Key Findings The Legacy program was evaluated through a 5-year study with two randomly controlled trials: one conducted at UCLA and the other at the University of Miami, Florida. Mother-child dyads were randomly assigned to an intervention group or a usual care group. Those in an intervention group received the site-specific Legacy curriculum; those in a usual care group did not receive any core components of the Legacy model, but they were not prevented from using any service that would otherwise be available, even if the service was similar to those received by the intervention group. All analyses were intent to treat.

In the University of Miami trial, children in the intervention group were less likely than children in the usual care group to meet the criterion for socioemotional problems at 48 months of age (7.1% vs. 16.1%; odds ratio = 0.40; p < .05). This finding was associated with a medium effect size (Cohen's d = -0.51).

In the UCLA trial, there were no significant differences in socioemotional problems between children in the intervention and usual care groups at any assessment period.
Studies Measuring Outcome Study 1
Study Designs Experimental
Quality of Research Rating 2.9 (0.0-4.0 scale)
Outcome 3: Hyperactivity
Description of Measures This outcome was measured by the 5-item hyperactivity subscale of the Strengths and Difficulties Questionnaire (SDQ), a parent-reported behavioral screener that assesses positive and negative psychological attributes of children. Mothers completed the SDQ when their children were 48 and 60 months old. A child met the criterion for hyperactivity if the subscale score was beyond a research-based cutoff for the demonstration of the subscale's acceptable sensitivity in predicting the DSM-IV attention-deficit/hyperactivity disorder phenotype.
Key Findings The Legacy program was evaluated through a 5-year study with two randomly controlled trials: one conducted at UCLA and the other at the University of Miami, Florida. Mother-child dyads were randomly assigned to an intervention group or a usual care group. Those in an intervention group received the site-specific Legacy curriculum; those in a usual care group did not receive any core components of the Legacy model, but they were not prevented from using any service that would otherwise be available, even if the service was similar to those received by the intervention group. All analyses were intent to treat.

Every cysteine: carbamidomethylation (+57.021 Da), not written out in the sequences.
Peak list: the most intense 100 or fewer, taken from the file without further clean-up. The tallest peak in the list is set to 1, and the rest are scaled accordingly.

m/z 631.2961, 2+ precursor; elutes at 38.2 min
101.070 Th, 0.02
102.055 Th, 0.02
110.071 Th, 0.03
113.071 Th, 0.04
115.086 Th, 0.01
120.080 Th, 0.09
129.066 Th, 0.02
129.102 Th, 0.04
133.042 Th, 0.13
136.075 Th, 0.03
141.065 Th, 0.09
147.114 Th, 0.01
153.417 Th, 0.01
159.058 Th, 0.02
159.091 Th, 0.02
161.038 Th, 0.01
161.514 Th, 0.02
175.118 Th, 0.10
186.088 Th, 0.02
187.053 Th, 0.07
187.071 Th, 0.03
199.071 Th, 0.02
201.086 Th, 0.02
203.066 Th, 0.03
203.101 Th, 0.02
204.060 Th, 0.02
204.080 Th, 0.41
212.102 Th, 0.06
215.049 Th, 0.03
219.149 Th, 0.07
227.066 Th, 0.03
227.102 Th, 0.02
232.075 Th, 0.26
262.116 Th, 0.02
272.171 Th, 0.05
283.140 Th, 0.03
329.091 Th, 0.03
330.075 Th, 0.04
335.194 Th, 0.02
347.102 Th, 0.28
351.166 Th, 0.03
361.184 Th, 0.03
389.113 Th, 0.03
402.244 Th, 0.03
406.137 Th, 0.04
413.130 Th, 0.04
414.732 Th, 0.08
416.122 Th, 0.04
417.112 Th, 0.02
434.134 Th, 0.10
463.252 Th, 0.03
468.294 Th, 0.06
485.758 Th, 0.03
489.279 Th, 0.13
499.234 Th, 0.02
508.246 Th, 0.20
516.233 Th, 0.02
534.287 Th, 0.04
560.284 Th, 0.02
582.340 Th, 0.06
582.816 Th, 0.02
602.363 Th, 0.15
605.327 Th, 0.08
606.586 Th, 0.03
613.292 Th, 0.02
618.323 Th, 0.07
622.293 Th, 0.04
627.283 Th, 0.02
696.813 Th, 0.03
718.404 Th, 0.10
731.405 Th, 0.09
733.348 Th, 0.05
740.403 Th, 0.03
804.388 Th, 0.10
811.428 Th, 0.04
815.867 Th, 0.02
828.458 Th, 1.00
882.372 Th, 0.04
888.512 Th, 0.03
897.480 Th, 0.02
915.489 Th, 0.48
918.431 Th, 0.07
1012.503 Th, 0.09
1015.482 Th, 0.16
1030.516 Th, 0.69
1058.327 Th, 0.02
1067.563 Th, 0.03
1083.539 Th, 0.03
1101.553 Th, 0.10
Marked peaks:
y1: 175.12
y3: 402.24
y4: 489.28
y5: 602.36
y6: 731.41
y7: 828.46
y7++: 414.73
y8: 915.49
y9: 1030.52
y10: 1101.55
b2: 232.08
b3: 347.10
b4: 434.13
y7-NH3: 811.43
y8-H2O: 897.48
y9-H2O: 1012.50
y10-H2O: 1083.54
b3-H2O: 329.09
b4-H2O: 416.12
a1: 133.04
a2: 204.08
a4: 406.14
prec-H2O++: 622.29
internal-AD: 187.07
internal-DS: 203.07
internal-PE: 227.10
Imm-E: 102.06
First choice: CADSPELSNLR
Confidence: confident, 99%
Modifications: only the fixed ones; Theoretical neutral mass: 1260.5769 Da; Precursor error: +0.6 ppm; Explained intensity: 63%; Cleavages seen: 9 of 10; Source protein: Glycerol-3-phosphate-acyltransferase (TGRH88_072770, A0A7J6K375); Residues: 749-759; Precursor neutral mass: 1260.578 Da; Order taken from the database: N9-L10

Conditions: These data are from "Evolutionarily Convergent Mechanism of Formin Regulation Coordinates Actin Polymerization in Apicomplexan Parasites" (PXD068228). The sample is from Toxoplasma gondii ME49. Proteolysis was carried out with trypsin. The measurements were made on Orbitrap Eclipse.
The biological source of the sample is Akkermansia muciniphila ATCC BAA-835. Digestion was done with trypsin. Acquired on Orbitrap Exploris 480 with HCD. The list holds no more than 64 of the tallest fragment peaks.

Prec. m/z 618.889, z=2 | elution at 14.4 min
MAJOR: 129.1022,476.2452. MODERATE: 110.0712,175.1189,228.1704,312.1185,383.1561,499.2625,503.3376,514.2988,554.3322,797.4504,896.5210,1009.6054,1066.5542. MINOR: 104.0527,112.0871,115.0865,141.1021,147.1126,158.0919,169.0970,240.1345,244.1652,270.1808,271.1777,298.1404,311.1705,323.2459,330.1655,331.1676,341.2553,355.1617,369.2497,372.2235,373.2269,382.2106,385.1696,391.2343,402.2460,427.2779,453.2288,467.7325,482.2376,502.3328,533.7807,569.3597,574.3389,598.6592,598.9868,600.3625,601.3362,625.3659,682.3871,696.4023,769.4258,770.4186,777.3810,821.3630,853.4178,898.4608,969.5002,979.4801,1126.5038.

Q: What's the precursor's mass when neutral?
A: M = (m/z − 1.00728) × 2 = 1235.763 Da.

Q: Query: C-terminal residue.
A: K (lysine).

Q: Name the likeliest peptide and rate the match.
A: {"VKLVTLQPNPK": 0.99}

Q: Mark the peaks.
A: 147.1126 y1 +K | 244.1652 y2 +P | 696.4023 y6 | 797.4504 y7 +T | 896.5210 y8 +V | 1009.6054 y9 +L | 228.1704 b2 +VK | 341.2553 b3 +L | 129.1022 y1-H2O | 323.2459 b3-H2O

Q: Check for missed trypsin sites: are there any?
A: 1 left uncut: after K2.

In the UCLA trial, children in the intervention group were less likely than children in the usual care group to meet the criterion for hyperactivity at 60 months (odds ratio = 0.50; p < .05). This finding was associated with a small effect size (Cohen's d = -0.38).

In the University of Miami trial, there were no significant differences in hyperactivity between children in the intervention and usual care groups at any assessment period.
Studies Measuring Outcome Study 1
Study Designs Experimental
Quality of Research Rating 2.9 (0.0-4.0 scale)

Study Populations

The following populations were identified in the studies reviewed for Quality of Research.

Study Age Gender Race/Ethnicity
Study 1 0-5 (Early childhood) 50.1% Male
49.9% Female
57.1% Black or African American
24.9% Hispanic or Latino
14.3% Race/ethnicity unspecified
3.8% White

Quality of Research Ratings by Criteria (0.0-4.0 scale)

External reviewers independently evaluate the Quality of Research for an intervention's reported results using six criteria:

  1. Reliability of measures
  2. Validity of measures
  3. Intervention fidelity
  4. Missing data and attrition
  5. Potential confounding variables
  6. Appropriateness of analysis

For more information about these criteria and the meaning of the ratings, see Quality of Research.

Outcome Reliability
of Measures
Validity
of Measures
Fidelity Missing
Data/Attrition
Confounding
Variables
Data
Analysis
Overall
Rating
1: Behavioral concerns 4.0 3.5 2.5 2.5 2.3 2.8 2.9
2: Socioemotional problems 4.0 3.5 2.5 2.5 2.3 2.8 2.9
3: Hyperactivity 4.0 3.5 2.5 2.5 2.3 2.8 2.9

Study Strengths